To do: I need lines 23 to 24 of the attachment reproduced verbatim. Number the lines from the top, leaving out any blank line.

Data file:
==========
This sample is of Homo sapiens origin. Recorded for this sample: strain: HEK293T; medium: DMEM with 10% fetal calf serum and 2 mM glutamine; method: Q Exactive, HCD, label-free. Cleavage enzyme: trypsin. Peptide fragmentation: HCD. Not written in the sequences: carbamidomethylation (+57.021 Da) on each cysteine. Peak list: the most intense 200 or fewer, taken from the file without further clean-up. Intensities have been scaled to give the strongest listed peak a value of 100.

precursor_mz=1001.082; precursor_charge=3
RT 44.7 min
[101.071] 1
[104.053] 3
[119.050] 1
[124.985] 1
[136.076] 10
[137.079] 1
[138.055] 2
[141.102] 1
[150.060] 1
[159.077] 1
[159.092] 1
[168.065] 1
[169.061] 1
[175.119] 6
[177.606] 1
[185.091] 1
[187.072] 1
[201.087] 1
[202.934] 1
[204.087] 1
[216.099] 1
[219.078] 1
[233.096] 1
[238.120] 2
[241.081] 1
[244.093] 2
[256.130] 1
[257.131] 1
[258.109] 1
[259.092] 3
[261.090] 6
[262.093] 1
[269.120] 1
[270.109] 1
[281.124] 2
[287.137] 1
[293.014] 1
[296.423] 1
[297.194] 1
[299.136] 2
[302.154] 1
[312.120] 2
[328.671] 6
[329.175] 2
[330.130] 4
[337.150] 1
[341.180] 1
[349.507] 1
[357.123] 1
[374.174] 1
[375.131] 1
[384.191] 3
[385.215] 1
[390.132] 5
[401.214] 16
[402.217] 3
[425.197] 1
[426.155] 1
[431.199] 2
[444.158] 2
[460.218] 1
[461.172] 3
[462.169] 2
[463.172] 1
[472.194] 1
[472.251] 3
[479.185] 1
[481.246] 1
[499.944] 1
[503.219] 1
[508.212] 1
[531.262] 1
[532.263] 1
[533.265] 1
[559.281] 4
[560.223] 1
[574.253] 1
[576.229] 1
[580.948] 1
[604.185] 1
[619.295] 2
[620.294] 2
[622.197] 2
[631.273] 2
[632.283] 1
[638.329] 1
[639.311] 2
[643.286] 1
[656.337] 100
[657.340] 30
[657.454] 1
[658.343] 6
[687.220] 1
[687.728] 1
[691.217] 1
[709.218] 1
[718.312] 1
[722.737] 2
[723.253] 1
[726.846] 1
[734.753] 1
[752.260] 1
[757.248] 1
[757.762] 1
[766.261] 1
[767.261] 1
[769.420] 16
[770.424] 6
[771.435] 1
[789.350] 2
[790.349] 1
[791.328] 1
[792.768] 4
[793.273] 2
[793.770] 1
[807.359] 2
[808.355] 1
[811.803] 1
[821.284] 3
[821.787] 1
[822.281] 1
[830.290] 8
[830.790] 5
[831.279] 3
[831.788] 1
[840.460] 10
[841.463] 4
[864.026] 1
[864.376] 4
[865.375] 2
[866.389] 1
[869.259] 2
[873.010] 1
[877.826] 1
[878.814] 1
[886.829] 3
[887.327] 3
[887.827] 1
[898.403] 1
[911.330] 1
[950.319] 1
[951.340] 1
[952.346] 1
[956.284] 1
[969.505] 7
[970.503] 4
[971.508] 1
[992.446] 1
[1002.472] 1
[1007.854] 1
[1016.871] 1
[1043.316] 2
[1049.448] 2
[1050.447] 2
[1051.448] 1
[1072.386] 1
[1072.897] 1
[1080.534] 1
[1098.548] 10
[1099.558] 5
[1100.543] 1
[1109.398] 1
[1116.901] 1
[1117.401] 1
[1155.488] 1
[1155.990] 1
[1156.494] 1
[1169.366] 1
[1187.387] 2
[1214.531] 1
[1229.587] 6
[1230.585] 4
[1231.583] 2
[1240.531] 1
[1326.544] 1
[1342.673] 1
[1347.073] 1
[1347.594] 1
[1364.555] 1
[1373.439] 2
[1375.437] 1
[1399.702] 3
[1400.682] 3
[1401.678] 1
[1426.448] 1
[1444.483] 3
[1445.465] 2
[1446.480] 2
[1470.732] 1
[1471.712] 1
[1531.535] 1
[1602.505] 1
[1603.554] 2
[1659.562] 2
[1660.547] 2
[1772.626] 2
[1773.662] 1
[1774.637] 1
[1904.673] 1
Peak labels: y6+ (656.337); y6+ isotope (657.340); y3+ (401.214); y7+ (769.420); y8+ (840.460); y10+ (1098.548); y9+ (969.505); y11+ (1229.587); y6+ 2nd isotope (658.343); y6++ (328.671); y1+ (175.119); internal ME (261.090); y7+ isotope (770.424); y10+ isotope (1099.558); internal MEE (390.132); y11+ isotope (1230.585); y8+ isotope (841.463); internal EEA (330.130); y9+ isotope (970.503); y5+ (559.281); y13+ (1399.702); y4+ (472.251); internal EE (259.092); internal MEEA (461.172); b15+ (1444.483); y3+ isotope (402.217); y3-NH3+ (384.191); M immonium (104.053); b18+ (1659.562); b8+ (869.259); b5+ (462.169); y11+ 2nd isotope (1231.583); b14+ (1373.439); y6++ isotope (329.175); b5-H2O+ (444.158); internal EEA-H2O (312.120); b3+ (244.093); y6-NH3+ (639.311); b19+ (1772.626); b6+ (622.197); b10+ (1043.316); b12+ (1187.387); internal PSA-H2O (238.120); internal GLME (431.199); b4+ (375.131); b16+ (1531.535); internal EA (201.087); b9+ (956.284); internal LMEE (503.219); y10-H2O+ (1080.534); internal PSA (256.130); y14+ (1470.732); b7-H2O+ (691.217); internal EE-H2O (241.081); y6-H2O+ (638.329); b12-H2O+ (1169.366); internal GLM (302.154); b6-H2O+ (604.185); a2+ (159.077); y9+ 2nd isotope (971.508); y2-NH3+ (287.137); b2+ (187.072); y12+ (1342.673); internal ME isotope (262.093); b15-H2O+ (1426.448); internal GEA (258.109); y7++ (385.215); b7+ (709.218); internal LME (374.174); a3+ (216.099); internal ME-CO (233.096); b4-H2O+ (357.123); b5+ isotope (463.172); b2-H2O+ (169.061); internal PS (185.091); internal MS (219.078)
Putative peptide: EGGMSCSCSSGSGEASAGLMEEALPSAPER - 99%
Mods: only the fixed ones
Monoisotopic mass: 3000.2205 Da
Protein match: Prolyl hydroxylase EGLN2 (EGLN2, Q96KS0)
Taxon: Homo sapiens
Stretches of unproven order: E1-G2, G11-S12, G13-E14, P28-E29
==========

[204.087] 1
[216.099] 1